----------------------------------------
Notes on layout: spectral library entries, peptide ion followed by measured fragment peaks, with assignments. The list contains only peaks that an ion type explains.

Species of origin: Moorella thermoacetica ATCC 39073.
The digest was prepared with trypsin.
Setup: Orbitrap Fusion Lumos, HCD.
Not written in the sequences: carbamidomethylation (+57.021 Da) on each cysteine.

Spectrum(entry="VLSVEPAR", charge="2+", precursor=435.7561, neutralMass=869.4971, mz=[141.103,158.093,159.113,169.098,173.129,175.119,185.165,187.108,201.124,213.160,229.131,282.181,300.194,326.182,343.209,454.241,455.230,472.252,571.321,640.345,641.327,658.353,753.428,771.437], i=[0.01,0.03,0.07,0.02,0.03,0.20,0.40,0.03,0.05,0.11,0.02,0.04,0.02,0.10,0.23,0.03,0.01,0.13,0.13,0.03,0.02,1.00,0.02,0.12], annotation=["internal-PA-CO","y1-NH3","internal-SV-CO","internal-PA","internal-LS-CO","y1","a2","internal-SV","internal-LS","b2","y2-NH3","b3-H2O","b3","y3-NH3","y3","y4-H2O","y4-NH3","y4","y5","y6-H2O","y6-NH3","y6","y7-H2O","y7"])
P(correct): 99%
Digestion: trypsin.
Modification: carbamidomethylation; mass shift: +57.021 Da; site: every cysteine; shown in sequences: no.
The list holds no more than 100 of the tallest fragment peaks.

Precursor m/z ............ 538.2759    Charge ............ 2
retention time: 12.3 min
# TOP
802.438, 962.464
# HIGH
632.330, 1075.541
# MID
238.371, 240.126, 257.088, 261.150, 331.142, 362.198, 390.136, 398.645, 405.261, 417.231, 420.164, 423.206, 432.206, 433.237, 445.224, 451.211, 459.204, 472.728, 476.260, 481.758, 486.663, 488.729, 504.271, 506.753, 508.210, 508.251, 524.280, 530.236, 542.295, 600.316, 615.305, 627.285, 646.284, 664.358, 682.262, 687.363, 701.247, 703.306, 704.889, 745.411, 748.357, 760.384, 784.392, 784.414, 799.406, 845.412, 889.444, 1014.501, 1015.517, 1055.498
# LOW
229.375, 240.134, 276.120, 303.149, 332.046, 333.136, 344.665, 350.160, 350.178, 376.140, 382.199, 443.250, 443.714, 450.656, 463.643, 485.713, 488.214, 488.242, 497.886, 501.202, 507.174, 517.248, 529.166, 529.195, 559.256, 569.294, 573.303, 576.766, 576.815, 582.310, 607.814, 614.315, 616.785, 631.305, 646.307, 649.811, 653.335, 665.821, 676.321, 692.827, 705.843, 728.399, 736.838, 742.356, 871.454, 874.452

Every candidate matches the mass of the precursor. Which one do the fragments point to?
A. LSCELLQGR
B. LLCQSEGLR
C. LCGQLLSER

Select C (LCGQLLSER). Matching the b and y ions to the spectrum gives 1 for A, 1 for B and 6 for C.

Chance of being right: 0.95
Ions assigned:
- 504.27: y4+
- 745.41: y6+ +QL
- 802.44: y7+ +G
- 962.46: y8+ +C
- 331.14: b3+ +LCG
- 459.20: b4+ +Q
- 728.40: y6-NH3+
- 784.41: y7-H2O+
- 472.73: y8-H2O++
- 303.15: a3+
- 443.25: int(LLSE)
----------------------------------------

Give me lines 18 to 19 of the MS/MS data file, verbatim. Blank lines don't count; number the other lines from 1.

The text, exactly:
238.371, 240.126, 257.088, 261.150, 331.142, 362.198, 390.136, 398.645, 405.261, 417.231, 420.164, 423.206, 432.206, 433.237, 445.224, 451.211, 459.204, 472.728, 476.260, 481.758, 486.663, 488.729, 504.271, 506.753, 508.210, 508.251, 524.280, 530.236, 542.295, 600.316, 615.305, 627.285, 646.284, 664.358, 682.262, 687.363, 701.247, 703.306, 704.889, 745.411, 748.357, 760.384, 784.392, 784.414, 799.406, 845.412, 889.444, 1014.501, 1015.517, 1055.498
# LOW